In 1945, Kishi Nobosuke was a Manchukuo boss charged with war crimes. 12 years later he led postwar Japan, embodying an imperial ideology whose influence long outlasted its empire.
In the 1960s, Buddhism found a new spiritual homeland in California. It was the last step in a transformation that began generations before.
The consequences of fire suppression in California have challenged man’s relationship to the land. But the Golden State’s landscapes have always been intertwined with human vision—not separate from it.
Years of development under President Erdogan are changing the face of Istanbul. Instead of a rejuvenated capital, it has become a microcosm of Turkey’s wider conflicts.
Catalonia’s nationalist politicians made their careers on symbolic separatism. In 2017, a successful referendum for independence called their bluff.
When societies enter periods of chaos, the contingencies of history can change the world. These are the times of heroes.
We live in a centralizing society. Our words, actions, wealth, and thoughts are organized by power. It’s time to understand how we can govern it. PALLADIUM 05: Centralizing Society is out now. Become a member today to receive your copy of the new print edition.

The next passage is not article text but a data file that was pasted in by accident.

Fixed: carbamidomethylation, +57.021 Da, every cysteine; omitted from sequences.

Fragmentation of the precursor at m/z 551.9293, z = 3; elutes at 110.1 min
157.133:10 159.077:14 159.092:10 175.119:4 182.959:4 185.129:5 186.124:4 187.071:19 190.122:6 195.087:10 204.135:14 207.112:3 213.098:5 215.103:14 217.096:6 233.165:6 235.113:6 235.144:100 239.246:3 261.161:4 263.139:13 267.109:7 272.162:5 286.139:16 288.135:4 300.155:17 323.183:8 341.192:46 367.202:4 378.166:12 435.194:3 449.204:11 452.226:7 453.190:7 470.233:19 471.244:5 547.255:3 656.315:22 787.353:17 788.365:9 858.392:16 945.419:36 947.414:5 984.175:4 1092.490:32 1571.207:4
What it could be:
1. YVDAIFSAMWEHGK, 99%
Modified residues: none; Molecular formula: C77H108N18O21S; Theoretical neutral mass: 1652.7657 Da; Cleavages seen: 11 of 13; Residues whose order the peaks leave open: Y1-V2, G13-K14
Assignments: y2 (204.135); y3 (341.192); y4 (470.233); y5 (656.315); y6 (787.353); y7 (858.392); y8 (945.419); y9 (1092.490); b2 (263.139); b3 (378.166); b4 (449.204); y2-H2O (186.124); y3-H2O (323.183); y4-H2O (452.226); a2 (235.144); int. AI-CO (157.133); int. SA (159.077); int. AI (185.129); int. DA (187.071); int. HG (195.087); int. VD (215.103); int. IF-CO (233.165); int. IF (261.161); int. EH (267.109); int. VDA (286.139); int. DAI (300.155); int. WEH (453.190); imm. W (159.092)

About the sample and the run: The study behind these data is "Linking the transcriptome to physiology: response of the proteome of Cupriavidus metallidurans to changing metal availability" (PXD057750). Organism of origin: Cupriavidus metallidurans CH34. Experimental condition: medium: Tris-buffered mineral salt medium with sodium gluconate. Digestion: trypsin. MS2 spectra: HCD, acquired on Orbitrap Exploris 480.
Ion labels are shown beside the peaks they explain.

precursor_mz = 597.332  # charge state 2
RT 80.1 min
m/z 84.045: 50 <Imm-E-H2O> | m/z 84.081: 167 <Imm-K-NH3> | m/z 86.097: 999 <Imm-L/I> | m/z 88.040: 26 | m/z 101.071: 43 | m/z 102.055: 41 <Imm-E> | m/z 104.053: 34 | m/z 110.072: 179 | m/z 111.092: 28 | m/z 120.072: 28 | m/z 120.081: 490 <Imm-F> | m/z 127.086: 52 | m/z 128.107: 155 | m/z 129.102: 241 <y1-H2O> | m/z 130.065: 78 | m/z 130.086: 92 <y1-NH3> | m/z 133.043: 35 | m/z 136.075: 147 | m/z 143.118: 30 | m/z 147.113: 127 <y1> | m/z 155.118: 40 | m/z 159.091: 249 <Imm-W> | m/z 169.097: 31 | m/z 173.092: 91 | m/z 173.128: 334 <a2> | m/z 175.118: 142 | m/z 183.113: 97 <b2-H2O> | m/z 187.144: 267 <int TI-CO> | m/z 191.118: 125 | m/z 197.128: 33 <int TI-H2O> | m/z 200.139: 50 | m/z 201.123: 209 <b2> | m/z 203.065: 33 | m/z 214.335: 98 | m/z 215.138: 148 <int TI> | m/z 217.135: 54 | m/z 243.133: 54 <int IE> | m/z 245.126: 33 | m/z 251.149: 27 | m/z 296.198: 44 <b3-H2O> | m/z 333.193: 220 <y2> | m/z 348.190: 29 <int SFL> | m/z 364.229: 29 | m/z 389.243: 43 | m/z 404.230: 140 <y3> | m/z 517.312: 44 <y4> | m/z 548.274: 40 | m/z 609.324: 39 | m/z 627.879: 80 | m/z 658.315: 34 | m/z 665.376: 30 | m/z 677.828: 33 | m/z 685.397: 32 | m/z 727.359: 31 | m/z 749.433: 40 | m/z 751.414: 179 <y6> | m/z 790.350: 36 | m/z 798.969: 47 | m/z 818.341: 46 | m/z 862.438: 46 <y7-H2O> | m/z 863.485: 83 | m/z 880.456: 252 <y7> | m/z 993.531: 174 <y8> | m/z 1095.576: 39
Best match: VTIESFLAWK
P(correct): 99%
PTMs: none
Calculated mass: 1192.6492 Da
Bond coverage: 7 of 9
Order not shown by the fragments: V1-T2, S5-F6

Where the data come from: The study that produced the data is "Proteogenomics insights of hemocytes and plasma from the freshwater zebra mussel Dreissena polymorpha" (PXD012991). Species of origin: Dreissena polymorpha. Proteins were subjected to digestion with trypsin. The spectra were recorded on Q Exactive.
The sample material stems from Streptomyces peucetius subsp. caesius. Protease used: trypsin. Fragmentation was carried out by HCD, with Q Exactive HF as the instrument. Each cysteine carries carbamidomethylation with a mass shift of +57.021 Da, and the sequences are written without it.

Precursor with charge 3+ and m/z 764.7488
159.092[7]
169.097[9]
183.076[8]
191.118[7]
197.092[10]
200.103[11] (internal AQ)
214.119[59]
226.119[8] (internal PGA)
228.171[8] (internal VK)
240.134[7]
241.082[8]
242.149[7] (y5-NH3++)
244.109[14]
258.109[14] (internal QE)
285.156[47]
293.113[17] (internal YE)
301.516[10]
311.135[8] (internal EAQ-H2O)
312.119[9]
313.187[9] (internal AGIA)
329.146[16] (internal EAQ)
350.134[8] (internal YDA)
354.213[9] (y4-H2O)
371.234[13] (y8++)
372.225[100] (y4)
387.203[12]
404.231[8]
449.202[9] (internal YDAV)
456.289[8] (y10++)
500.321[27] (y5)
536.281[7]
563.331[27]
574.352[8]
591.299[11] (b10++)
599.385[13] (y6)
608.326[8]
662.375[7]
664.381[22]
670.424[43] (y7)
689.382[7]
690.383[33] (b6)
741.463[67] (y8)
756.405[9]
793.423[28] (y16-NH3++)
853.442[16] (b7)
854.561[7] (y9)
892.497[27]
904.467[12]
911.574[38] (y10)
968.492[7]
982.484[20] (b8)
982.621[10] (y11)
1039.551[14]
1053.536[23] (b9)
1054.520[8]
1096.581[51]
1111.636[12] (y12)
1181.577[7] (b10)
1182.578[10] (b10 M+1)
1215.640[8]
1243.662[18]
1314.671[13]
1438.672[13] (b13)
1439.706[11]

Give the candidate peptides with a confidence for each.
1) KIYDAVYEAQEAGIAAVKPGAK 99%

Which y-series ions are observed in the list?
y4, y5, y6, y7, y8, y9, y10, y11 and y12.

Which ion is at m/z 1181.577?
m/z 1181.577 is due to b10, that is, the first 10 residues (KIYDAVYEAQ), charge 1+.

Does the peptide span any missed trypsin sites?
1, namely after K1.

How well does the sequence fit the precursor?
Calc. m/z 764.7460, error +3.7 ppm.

China’s imperial elites have made a comeback after decades of Maoist persecution. When it comes to elite persistence, are they the exception or the rule?
Only a powerful modernizing force could overcome the tribal loyalties that divided Afghanistan’s fragile state. That force was the Taliban.
To some, civilization’s collapse promises a social and economic reset. But historical disasters show us that society is surprisingly resilient.
To survive the century, we need a new religious operating system that is the opposite of the metaverse. Palladium is pivoting to build a new temple OS.
Southeast Asia’s Golden Triangle is the home of criminal militias and corrupt politicians. With quiet Chinese support, one man has made it his empire.
I arrived in Kharkiv as Russia began its invasion of Ukraine. Here’s what I saw.
With war underway in Ukraine, Russia and Europe are once again divided. Their ultimate dependency on China and the U.S. sounds the death knell for a multipolar world.
El Salvador, Russia, and Afghanistan have become unlikely hubs of crypto use. Instead of evading state power, digital currencies are reinforcing it.
Whistleblowers expose corruption. But they represent a breakdown in trust and loyalty. Confucian thought presents an alternative method of accountability.
Kazakhstan’s leaders blamed foreign infiltration for its violent January protests. In the city of Almaty, I learned that the real answers lie within the state itself.
Ukraine was said to be on the eve of invasion. I went to see things for myself.